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Apadana audience hall of Darius and Xerxes, c. 515 BCE. Note: Columns influenced by the Greeks. Begun by Darius and completed under Xerxes, Apadana served as a large audience hall for Darius. The work began in 515 BC and was completed 30 years later. It was the largest building of the complex, supported by numerous columns and lined on three sides with open porches. Persian Empire, Liran Aujourdhui, Ancient Persiaantyczna, Persian Culture, Iran Persia, Persepoli Iran, Art History, Architecture History, Ancient Art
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Capital of a column from the audience hall of the palace of Darius I, Susa, c. 510 B.C.E. - YouTube. Audience Hall (apadana) of Darius and Xerxes. Persepolis, Iran. Persian. c. 520–465 B.C.E. Limestone.
The Apadana (Audience Hall) of Darius and Xerxes. Persepolis. It could contain hundreds and maybe thousands of people at the same time. It was the largest building in Persepolis. The seventy-two columns which supported the roof were twenty-five meters high. The founding inscription reads: Darius the great king, king of kings, king of countries, son of Hystaspes, an Achaemenian, built this palace.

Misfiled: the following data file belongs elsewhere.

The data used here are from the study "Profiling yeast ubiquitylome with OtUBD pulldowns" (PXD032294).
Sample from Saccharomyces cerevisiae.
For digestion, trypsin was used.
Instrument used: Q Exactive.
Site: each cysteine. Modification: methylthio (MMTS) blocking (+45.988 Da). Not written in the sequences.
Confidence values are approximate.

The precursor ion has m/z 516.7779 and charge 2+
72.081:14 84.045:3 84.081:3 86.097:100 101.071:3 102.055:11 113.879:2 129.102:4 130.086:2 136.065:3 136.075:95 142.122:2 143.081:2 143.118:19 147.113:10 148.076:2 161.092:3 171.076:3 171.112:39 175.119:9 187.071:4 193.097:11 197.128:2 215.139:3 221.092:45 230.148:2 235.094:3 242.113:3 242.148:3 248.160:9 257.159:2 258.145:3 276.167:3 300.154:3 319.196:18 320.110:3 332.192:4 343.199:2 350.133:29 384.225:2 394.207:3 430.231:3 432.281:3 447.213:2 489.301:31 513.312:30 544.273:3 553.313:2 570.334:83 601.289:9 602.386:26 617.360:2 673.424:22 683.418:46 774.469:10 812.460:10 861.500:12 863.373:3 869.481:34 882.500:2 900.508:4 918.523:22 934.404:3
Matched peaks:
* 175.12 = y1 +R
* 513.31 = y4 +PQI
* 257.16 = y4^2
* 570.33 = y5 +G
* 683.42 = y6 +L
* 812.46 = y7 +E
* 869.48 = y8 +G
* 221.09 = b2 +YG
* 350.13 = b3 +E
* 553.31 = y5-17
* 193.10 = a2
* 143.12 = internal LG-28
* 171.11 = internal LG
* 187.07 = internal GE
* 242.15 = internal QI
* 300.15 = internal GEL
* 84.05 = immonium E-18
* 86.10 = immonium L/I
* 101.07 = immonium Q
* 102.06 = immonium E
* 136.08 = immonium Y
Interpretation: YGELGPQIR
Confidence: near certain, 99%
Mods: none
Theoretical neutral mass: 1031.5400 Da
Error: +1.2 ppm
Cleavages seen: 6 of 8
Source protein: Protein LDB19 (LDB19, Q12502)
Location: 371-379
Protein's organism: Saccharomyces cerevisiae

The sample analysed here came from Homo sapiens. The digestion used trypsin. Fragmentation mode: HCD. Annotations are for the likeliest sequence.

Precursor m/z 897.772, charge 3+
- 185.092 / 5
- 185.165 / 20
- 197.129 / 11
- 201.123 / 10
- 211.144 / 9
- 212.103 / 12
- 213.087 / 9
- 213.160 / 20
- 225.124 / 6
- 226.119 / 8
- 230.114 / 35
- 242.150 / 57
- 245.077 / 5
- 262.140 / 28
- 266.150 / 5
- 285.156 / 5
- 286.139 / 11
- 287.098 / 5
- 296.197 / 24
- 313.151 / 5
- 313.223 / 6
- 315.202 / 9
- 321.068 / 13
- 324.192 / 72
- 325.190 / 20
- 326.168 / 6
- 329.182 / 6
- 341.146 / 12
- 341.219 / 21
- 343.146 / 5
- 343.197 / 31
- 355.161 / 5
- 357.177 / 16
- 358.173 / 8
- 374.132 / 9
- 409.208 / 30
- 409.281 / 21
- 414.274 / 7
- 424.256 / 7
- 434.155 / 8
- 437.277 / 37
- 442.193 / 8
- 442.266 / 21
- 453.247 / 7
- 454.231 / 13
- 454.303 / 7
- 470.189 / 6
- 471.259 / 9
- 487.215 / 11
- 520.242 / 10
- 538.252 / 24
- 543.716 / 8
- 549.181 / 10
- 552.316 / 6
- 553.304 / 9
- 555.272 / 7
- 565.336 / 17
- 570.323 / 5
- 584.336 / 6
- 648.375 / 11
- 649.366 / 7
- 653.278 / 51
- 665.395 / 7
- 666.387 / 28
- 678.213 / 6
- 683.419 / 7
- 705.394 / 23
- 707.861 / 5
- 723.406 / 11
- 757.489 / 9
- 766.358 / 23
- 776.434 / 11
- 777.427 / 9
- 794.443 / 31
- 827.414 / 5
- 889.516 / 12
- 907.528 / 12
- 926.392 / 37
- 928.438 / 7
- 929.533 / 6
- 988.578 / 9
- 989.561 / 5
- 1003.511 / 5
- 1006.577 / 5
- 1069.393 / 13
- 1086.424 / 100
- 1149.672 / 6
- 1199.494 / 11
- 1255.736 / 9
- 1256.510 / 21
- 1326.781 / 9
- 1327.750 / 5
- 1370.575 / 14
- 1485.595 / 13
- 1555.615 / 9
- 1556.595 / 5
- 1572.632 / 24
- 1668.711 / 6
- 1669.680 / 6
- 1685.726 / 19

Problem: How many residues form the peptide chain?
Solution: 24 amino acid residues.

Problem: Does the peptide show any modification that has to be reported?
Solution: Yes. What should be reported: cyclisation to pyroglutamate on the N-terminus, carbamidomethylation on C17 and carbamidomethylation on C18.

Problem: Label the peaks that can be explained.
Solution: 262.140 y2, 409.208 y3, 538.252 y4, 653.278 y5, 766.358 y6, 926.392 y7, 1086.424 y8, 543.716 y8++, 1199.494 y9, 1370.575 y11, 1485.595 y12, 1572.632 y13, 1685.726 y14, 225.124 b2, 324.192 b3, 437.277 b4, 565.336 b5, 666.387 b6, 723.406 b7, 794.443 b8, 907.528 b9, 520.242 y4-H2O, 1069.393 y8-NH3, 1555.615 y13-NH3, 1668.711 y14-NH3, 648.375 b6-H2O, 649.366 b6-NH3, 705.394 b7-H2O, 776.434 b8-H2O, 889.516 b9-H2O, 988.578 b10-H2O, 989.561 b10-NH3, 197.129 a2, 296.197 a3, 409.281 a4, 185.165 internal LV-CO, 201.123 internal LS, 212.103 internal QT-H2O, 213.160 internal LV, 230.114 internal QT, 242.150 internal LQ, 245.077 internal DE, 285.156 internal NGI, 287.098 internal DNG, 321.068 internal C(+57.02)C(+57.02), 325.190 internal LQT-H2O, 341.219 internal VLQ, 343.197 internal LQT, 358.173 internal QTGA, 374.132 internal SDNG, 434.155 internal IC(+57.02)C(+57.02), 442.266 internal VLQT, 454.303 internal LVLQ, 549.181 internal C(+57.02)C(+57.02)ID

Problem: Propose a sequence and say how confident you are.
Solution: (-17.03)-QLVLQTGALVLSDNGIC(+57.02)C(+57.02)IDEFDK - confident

Palmyra. Re-used inscription built into the wall of the staircase within the headquarters building of the Camp of Diocletian. The inscription is on its side and has been re-oriented accordingly. Procillianus was governor of Phoenicia in AD 207.
An 5th C BC inscription in three languages by Xerxes the Great praising Athuramazda, the greatest of their gods, can be found on a smoothed section of the rock face, some 60 feet above the ground near the Fortress of Van in Turkey. The niche was originally carved out by Xerxes' father King Darius, but he left the surface blank. The inscription survives in near perfect condition and is divided into three columns of 27 lines written in Old Persian,
The Tripylon ("triple gate") of Persepolis can be found between the Apadana and the Hall of Hundred Columns.